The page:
Peter Nicholas, who covers the White House for The Atlantic, explained Friday morning in a wide-ranging article that Minnesota may be the key to President Donald Trump’s re-election.
“Minnesota Democrats estimate that as many as 250,000 white residents who didn’t go to college — the heart of Trump’s base — weren’t registered to vote in 2016. Republicans are taking pains to find them,” he writes. “While Democrats in the state have largely suspended door-to-door campaigning because of the pandemic, Republicans have kept at it. Last week, volunteers knocked on more than 130,000 doors in the state, a campaign official told me.”
Alpha News recently reported the total number is over 1 million doors.
Trump’s campaign also has booked more than $1 million in TV advertising in the Gopher State during the campaign’s closing days; that’s more than it spent here in the preceding three weeks combined. Additionally, they deployed 60 staffers in Minnesota, a level surpassing any GOP campaign in memory.
Hillary Clinton won Minnesota by only 1.5 points, despite some final polls showing her up double digits.
Joe Biden and Trump both visited the Land of 10,000 Lakes today, confirming the state’s 2020 relevance. While no state has gone longer without voting Republican, recent polls show Minnesota within single digits in both the presidential and U.S. Senate races, with the two Republicans gaining momentum. Trump is within the margin of error in most polls.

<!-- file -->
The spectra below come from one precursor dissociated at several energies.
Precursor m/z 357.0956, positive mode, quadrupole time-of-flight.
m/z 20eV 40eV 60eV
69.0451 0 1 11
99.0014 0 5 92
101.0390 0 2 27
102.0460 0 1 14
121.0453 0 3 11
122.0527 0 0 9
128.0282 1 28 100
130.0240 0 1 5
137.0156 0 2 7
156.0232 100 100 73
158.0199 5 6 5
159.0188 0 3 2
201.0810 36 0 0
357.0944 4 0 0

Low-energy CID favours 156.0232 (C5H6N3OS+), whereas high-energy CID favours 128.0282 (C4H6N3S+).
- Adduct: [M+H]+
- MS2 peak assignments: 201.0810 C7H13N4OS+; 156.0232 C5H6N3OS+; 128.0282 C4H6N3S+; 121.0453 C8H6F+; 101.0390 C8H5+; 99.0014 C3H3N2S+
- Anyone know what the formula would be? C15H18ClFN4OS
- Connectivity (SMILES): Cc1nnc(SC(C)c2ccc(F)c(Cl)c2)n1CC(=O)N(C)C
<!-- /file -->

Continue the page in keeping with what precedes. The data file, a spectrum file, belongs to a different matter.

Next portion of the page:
With Biden failing to reach 50% even in friendly polls, his campaign announced yesterday he would hold a drive-in car rally in St. Paul this afternoon — his second visit to the state since winning his party’s nomination — just before a previously-scheduled Trump rally in Rochester.
The Trump event — which state officials asked the campaign to produce a COVID-19 preparedness plan for or limit attendance to 250 — will be the president’s fourth campaign visit to the state this election cycle.
Trump and his team believe Minnesota is in play and need to expand the map. This also keeps the campaign on offense, rather than solely defending states he won four years ago.
As Ed Morrissey reported Thursday, another caveat is Kanye West on the Minnesota ballot, which “might be creating some serious issues for Biden. West seems to be taken seriously enough here that West outpolls Libertarian Party nominee Jo Jorgensen … Trump’s performance in the black-voter demo suggests that West is actually taking his black voters from Trump rather than Biden, but the Asian demo results suggest more that West’s pulling from Biden.”
With Trump consistently trailing in Michigan and Wisconsin — while neck-and-neck in Arizona, Florida, Georgia, Iowa, North Carolina and Ohio — the president is better positioned for another Electoral College victory if he can flip a state Democrats won in 2016.
Whereas New Hampshire and Nevada are also potential Trump pick-ups, Minnesota has as many Electoral College votes as those states combined. Minnesota also has the same number of electoral votes as Wisconsin, where Trump won by only 22,000 votes in 2016. Winning Minnesota, aside from the psychological aspect of a huge upset, would give Trump leeway to lose another state he won last time.